In 2006, a group of North Bay residents raised red flags over developer Waste Management’s interest in expanding its 420-acre landfill and recycling facility. After Marin County certified the project’s 2008 environmental impact report, the group sued the county in part because of what it called an inadequate plan for adapting to sea level rise. Under the plan, every five years the facility’s operators are to assess, using the latest scientific projections, whether levees surrounding the property are tall enough to prevent ocean waters from flowing in, carrying waste to San Pablo Bay. Per this plan, Waste Management raised a levee once, in 2008, said Rebecca Ng, the county’s deputy director of Environmental Health Services. Waste Management did not respond to a request for comment.

Richmond Terminal One

Artist rendering of Richmond Terminal One. Courtesy of Terminal One Development

WHAT: 13 acres, residential with public trail and park | WHERE: Richmond. | STATUSConstruction to begin late 2017 | DEVELOPERS: Terminal One Development and Laconia | COST: $14 million | INCLUDES: Land value, fees

This project will entail 21 single-family homes, as well as five condominium buildings containing a total of 295 flats, on a former oil- and gas-storage facility next to the Richmond Yacht Club. To adapt to a projected 3-foot increase in sea level and to mitigate storm damage, the buildings will be set inside the Bay Trail, to be built at nearly 11 feet above current sea level.

Pier 29, Embarcadero

WHAT: Approximately 20,000-square-foot commercial development, within 123,000- square-foot pier | WHERE: San Francisco | STATUS: In approval process | DEVELOPERS: Jamestown | COST: $5.8 million | INCLUDES: Project cost estimate

This pier, on San Francisco’s Embarcadero, was built in 1915 and was to be used as an event space for the 34th America’s Cup before a fire damaged the structure in 2012. It has been rebuilt and the Port of San Francisco is negotiating a lease with developer Jamestown to add commercial space to its bulkhead, which is one-fifth of the total building site. The Sierra Club and other groups have objected, saying the space should be for recreational purposes, but the city said it needs the tax revenue it would receive through the planned use. The Port of San Francisco, which owns the land, will work with the developer to make an adaptation plan for future sea level rise, said Port Commission spokesperson Renée Martin.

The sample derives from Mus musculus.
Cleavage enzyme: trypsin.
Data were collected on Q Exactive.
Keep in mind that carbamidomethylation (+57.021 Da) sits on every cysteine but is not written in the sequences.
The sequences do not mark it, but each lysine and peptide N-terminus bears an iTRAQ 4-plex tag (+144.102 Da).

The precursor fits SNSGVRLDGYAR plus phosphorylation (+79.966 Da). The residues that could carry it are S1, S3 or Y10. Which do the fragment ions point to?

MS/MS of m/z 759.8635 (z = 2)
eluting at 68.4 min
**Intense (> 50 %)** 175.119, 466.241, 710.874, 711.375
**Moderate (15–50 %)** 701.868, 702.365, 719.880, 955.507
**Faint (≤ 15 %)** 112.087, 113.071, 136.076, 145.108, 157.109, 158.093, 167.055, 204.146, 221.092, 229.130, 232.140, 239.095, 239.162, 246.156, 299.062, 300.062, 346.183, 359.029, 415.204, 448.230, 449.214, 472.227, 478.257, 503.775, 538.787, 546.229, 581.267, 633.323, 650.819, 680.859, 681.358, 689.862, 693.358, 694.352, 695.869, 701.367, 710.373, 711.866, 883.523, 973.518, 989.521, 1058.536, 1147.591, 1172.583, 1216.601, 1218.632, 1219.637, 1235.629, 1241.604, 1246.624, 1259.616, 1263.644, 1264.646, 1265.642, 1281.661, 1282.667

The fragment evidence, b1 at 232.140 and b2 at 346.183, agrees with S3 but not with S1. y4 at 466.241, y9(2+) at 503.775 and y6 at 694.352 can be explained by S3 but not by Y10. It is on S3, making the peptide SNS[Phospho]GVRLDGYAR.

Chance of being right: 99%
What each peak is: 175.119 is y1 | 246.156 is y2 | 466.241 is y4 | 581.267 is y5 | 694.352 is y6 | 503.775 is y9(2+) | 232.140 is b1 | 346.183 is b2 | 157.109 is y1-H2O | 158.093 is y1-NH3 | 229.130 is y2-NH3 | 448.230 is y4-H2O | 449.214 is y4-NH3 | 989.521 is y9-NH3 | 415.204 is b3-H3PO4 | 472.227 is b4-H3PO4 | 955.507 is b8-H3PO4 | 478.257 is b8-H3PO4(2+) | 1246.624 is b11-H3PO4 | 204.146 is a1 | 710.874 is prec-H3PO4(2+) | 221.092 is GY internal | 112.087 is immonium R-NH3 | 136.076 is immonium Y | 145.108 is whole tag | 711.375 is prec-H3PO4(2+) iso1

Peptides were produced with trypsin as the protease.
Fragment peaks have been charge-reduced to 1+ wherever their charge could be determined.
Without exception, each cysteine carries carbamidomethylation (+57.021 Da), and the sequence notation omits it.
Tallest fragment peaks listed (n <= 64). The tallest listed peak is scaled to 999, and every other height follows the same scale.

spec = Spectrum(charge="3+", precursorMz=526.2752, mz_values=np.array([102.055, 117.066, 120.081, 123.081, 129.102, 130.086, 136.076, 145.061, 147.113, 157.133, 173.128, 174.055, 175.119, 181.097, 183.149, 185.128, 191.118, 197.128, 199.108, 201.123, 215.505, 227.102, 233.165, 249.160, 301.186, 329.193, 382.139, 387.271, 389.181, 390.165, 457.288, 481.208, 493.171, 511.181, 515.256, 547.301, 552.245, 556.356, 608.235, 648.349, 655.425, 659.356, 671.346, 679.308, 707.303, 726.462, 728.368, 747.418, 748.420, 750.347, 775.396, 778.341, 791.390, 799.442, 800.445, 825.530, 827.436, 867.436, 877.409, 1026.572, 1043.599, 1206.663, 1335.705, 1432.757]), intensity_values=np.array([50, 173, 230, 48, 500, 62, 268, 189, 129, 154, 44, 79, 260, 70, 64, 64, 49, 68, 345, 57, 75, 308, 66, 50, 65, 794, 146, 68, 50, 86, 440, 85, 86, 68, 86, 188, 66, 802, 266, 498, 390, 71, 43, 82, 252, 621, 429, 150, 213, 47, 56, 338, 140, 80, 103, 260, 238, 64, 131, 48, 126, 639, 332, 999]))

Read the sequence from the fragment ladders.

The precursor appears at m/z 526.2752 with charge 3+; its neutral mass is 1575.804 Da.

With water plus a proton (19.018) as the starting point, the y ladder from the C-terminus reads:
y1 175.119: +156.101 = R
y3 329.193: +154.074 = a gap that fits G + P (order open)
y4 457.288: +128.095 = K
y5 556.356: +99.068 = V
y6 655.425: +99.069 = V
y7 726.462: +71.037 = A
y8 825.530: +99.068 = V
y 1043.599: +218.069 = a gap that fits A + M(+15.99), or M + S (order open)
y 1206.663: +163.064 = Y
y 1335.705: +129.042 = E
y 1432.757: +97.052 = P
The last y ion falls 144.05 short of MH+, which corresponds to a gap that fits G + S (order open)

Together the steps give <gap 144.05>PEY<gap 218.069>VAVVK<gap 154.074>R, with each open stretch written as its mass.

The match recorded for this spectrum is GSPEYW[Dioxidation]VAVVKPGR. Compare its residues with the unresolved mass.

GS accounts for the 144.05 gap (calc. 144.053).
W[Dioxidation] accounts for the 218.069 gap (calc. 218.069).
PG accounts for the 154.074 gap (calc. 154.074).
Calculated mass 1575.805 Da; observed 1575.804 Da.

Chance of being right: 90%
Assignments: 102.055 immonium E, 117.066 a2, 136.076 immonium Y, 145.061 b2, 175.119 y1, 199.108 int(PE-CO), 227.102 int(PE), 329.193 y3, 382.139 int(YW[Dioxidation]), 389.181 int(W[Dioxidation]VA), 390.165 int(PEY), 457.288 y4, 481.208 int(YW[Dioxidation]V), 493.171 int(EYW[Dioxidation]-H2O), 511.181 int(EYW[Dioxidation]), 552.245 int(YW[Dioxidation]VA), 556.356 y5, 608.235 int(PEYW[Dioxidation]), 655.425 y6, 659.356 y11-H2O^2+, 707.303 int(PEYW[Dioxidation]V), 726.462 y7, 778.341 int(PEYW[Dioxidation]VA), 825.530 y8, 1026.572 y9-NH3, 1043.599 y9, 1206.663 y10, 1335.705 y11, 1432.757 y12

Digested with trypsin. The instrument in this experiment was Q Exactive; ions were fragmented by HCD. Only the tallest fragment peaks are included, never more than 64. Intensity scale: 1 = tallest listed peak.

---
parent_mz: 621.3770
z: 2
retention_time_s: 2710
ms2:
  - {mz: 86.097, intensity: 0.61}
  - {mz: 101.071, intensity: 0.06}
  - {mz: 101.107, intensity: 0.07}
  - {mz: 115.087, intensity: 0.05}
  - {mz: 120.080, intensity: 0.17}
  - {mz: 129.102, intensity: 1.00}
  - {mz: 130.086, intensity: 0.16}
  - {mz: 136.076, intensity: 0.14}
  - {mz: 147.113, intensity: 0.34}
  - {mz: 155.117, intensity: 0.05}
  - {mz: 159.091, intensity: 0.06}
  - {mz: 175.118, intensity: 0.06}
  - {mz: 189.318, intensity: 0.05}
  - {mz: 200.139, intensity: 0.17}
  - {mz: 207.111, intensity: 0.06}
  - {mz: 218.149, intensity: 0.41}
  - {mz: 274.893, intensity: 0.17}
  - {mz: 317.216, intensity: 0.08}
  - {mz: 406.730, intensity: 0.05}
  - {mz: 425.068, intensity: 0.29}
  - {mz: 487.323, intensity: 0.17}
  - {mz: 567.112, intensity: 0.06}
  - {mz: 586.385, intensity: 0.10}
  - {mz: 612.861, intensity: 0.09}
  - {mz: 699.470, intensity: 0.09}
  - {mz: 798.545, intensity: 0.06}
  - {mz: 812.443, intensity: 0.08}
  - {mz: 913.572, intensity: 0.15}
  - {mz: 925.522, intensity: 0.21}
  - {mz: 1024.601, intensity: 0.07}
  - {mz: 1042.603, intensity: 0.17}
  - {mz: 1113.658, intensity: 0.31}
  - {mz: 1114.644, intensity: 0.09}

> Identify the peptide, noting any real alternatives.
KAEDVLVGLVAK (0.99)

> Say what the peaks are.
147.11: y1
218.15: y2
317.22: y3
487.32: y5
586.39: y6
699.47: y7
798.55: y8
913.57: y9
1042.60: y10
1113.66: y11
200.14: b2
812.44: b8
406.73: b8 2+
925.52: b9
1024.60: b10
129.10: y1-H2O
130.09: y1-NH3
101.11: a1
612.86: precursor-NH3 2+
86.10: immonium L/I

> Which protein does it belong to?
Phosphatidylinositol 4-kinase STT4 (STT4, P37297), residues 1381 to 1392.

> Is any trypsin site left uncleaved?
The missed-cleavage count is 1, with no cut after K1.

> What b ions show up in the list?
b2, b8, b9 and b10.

75 Howard St.

Artist rendering of the 75 Howard St. project from a pier. Courtesy of the Paramount Group

WHAT: 4-acre lot, residential tower | WHERE: San Francisco | STATUS: Permits granted, demolition of current structure to start soon | DEVELOPERS: Paramount Group | COST: $218.6 million | INCLUDES: Project cost estimate, land value, fees

When finished, this 21-story tower will contain 120 luxury condominiums as well as street-level commercial space. The project’s environmental impact report notes that, based on current projections, the bottom floor of the building will likely be inundated during a 100-year-flood event by 2050. But developer Paramount Group faces no legal mandate to adapt the design to future sea level rise because the property lies outside the jurisdiction of the Bay Conservation and Development Commission, which requires risks associated with sea level rise to be assessed. Paramount declined a request for comment.

Former Potrero Power Plant

WHAT: 1201 Illinois St. | 21 acres, mixed-use development | WHERE: San Francisco | STATUS: In approvals, land remediation phase | DEVELOPERS: Associate Capital | COST: $71.5 million | INCLUDES: Land value (partial amount)

This property is owned by Associate Capital, an investment group that includes eBay’s Meg Whitman. Real estate developer District Development is remediating toxic soil at the site of this former power plant, as a first step to converting it to 3 million square feet of housing and commercial space, plus public waterfront access. The developer has not yet submitted plans for the site, said spokesman P.J. Johnston, but it will “conform to existing and new planning requirements” around sea level rise.

Brisbane Baylands

Artist rendering of Brisbane Baylands development. Courtesy of Universal Paragon Corp.

WHAT: 684 acres, mixed-use development | WHERE: Brisbane | STATUS: City reviewing project through June 2017 | DEVELOPERS: Universal Paragon Corp. | COST: $1.37 billion | INCLUDES: Project cost estimate, associated infrastructure costs

Since 2006, developer Universal Paragon Corp. has been advancing this massive proposal to replace a defunct rail yard and landfill with 4,000 housing units, a large park, and 7 million square feet of commercial space. Some Brisbane residents oppose the plan due to concerns over congestion, but SPUR, a Bay Area urban planning think tank, and other smart-growth proponents endorse it because it would provide dense housing and access to nearby Caltrain, SamTrans, and Muni buses and trains. If approved, construction could start in 2019 and take up to 20 years.

Tidelands Condominiums

Artist rendering of Tidelands Condominiums development. Courtesy of the New Home Company Inc.